It is quite easy for me to name the hardest luck pitcher of my lifetime. His name was Anthony Young, and despite a very respectable 3.89 career ERA (to put that into perspective, Cliff Lee’s career ERA is a slightly better 3.72), he could not win a game to save his life. He racked up 27 straight losses for the New York Mets in the early 1990s. If you think the Phils won’t score for Cole Hamels, you should have seen the inept Mets rack up zeroes on the scoreboard for Anthony Young. In 1993, they averaged a pathetic 2.09 runs per game that Young started. He was sent to the Cubs, but couldn’t shake the loser tag, and despite a solid ERA he was out of baseball in 1996, finishing with a record of 15-48.
But Phillie fans in their 70s and 80s remember a pitcher who was every bit as snakebit as poor Mr. Young. His name was Hugh Mulcahy, and he was the losing pitcher in so many starts that he acquired that awful, unfair nickname: “Losing Pitcher” Mulcahy. Never mind that he played with a group of misfits better suited for Keystone Cops than for a baseball diamond, a team that lost over 100 games every year for the 3 straight years that Mulcahy started every 4th day. Never mind that the Phils owner, Gerry Nugent, sold off all the talent the Phils had in the late 1930s, leaving them with a shell of a team that really, honestly, shouldn’t have played in the Major Leagues. And never mind that, as sabermetrics have made us aware, the Win is a fairly useless statistic to determine a player’s value. Nope, Hugh Mulcahy couldn’t win for losing, a fact that was driven home with that brutally unfair nickname.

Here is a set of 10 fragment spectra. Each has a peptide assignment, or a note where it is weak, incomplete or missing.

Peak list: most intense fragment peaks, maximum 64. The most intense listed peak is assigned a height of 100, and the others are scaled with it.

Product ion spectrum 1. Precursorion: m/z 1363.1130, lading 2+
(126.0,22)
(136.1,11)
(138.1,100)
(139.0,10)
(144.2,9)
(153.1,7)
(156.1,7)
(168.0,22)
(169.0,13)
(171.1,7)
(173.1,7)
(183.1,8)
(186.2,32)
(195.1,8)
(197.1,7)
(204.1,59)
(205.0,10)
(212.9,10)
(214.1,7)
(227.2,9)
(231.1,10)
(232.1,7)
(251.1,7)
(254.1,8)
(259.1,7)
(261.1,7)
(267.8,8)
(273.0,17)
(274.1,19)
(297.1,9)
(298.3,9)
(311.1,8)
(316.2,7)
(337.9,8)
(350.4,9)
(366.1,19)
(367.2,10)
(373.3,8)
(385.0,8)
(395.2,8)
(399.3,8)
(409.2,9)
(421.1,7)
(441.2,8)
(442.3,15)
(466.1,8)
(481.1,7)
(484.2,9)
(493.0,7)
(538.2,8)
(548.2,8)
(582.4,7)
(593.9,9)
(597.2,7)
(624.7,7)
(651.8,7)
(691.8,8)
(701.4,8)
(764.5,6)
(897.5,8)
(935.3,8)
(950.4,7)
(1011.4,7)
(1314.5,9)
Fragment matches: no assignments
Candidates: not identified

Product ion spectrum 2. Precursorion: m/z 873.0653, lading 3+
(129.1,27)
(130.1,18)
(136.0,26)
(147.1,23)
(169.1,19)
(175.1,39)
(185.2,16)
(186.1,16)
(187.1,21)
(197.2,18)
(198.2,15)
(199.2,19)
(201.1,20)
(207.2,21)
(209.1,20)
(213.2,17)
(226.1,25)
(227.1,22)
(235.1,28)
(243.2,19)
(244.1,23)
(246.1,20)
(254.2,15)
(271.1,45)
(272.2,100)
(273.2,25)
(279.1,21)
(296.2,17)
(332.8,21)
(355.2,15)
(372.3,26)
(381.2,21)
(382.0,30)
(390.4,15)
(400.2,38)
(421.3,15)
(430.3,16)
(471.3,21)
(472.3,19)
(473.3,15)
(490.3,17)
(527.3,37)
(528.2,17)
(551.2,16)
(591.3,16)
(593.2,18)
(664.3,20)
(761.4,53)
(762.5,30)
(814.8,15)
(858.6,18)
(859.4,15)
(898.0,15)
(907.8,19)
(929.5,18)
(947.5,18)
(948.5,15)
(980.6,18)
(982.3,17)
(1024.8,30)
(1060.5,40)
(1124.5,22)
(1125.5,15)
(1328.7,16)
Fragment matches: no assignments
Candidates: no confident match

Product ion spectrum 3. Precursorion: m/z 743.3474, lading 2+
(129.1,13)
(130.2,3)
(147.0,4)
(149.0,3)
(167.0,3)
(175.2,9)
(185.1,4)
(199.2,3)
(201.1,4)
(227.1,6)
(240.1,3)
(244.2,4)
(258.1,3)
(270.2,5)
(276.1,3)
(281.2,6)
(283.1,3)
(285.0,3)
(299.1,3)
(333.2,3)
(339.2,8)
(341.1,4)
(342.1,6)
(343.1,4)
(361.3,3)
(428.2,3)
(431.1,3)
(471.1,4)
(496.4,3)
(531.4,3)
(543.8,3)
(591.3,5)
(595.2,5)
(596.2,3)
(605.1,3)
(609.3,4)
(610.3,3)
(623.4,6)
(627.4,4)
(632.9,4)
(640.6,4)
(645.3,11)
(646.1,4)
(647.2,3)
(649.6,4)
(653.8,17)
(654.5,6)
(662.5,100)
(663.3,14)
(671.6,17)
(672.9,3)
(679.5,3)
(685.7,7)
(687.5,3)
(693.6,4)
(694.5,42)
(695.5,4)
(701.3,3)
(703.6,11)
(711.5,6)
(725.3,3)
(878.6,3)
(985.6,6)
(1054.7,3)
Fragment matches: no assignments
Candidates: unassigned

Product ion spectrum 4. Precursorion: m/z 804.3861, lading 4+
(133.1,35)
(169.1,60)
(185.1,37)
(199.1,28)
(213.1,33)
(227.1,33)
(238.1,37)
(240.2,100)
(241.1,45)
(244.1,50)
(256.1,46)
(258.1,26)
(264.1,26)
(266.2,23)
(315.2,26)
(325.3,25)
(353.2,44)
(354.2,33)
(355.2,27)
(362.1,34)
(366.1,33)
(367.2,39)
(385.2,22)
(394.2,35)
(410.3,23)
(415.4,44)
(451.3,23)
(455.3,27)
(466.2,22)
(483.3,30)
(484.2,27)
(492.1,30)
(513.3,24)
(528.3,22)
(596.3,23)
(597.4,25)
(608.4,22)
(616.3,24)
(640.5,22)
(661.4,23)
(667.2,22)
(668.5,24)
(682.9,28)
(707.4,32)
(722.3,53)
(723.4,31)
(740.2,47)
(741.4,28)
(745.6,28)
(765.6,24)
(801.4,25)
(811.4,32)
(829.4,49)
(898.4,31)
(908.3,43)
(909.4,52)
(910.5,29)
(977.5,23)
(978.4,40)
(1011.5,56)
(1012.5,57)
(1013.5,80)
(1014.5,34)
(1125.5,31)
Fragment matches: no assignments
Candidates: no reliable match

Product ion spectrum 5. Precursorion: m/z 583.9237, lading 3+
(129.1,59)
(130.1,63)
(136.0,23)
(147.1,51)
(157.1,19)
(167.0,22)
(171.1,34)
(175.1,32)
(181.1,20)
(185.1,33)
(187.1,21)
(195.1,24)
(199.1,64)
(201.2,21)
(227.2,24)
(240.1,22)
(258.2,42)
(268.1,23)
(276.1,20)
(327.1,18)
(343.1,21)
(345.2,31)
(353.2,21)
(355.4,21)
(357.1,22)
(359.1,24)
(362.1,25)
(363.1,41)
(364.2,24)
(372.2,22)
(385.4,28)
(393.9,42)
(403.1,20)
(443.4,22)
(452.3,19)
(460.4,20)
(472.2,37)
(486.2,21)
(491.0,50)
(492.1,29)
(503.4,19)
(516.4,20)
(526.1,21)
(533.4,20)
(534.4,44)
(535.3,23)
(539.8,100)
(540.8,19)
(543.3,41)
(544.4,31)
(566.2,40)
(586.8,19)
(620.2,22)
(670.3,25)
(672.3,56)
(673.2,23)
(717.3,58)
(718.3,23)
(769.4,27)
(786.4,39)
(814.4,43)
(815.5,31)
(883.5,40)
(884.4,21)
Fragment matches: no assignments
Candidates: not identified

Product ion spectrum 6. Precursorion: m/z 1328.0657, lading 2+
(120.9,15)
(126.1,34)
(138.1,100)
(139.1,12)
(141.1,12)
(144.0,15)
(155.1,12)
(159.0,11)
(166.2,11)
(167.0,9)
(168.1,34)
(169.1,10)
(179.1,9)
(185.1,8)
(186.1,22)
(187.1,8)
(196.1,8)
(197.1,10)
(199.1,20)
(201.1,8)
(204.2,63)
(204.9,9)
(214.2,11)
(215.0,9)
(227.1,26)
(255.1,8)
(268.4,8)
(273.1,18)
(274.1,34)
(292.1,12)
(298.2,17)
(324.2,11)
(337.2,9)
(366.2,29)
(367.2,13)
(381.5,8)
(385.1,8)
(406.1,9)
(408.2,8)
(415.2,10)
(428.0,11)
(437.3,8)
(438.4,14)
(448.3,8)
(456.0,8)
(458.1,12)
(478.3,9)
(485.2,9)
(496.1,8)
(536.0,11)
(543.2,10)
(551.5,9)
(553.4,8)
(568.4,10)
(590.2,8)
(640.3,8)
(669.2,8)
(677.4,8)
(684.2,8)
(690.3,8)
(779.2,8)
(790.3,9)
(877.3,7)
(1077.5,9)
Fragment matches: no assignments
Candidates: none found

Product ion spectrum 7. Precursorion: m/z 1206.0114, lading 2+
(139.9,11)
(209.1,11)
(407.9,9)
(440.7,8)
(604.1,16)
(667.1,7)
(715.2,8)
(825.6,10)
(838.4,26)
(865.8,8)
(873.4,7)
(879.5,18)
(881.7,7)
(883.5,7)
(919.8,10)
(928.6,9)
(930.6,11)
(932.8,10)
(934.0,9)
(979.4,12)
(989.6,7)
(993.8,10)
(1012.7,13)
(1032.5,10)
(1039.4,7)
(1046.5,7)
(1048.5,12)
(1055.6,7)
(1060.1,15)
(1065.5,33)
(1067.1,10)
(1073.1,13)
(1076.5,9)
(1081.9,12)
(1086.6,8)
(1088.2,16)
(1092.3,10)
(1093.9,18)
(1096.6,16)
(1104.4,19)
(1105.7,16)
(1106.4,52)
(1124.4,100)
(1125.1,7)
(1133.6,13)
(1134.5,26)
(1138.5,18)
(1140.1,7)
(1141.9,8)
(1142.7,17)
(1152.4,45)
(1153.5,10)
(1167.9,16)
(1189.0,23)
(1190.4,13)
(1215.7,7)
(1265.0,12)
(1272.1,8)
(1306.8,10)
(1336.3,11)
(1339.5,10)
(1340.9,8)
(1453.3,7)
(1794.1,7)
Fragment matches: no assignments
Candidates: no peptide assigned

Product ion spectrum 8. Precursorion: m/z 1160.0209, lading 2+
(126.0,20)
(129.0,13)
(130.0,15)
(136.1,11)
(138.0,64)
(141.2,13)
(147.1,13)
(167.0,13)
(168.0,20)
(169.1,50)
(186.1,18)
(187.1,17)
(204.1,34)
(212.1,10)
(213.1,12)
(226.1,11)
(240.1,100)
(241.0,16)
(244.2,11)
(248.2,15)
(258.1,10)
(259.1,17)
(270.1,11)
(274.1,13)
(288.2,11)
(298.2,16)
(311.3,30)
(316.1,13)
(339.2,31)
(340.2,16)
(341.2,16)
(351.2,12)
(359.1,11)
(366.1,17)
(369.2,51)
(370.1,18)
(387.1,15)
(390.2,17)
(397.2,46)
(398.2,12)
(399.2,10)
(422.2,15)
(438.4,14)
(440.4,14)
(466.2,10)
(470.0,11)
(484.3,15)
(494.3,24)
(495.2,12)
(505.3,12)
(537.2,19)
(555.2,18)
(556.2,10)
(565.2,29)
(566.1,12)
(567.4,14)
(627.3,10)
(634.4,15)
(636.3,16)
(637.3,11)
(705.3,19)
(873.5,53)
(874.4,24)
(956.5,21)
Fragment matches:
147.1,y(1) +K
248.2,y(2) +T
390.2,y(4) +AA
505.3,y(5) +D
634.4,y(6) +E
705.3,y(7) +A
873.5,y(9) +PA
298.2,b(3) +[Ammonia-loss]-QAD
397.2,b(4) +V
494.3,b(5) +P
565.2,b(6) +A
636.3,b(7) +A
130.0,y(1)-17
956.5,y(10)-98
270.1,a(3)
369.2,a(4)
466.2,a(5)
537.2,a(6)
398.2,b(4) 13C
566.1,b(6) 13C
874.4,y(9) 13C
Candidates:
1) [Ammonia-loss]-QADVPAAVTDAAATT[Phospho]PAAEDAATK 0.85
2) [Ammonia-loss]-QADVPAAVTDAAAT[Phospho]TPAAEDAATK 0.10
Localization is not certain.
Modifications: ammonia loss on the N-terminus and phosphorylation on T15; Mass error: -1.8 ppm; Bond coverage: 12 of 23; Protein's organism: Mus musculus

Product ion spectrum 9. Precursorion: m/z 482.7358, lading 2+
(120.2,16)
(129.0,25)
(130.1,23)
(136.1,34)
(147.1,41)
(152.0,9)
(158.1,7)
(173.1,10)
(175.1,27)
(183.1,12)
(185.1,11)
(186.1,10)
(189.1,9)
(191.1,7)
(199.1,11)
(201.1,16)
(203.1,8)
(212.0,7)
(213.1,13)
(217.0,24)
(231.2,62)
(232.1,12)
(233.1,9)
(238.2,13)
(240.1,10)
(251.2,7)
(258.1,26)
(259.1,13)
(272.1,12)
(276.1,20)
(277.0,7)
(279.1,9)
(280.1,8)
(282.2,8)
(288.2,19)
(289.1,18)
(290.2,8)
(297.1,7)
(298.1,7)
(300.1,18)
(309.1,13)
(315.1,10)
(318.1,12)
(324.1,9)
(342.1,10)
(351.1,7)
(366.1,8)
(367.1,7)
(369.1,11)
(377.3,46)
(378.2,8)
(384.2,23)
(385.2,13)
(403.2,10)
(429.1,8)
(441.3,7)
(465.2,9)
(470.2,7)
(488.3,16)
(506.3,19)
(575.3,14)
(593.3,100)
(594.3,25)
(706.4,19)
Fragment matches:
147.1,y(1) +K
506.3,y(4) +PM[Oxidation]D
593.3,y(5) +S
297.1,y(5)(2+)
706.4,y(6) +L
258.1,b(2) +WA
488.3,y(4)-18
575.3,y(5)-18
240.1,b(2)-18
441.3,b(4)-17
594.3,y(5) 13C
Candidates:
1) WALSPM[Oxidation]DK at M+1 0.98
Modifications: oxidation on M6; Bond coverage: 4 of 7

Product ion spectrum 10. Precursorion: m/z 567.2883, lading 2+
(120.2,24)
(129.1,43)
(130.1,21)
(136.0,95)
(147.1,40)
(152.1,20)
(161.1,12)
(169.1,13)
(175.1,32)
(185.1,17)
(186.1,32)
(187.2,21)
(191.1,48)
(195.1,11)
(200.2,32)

Of course, it shouldn’t have taken a sabermetrician to tell you that wins were useless after Mulcahy’s 1940 season. He went 13-22, despite a 3.60 ERA (compare that to Zach Greinke of the Brewers, who this year has a 13-5 record and a 4.05 ERA). Despite the 22 losses, in his final game of the 1940 season he threw a 4-hit shutout, and it was obvious that this was a pitcher entering his prime. There is little doubt that he was poised to shed that awful nickname.
He never got the chance. Still snakebit, he was the very first major leaguer drafted by the Army, costing him the 1941 season. He was discharged on December 5th, 1941, then was back in fatigues 48 hours later. By the time the war ended and he returned to the majors in 1945, dysentery had cost him 35 pounds and the zip on his fastball, and he was out of the majors by 1947. He ended his career with a 45-89 record. After retiring from baseball, he became a coach and scout for the White Sox, working in baseball for another 30 years. And despite his cruel nickname, he had no regrets, and a remarkable sense of perspective. This from a baseball prospectus piece from John Perrotto:
Mulcahy had an easy laugh and could joke about his nickname. “You know, in sports, somebody’s gotta win and somebody’s gotta lose,” he said. “Well, I was the guy who always lost.”
And as far as the war taking away his prime?
“I don’t look back on it with any anger or bitterness,” Mulcahy said. “Our country was at war, and that was more important than baseball. There were a lot of guys who had their career interrupted because of the war. You didn’t think twice about it, though, because you doing your duty by serving your country. A lot of guys went to the war and didn’t come back. I came back and had a long career in baseball. I feel I was fortunate, not cheated.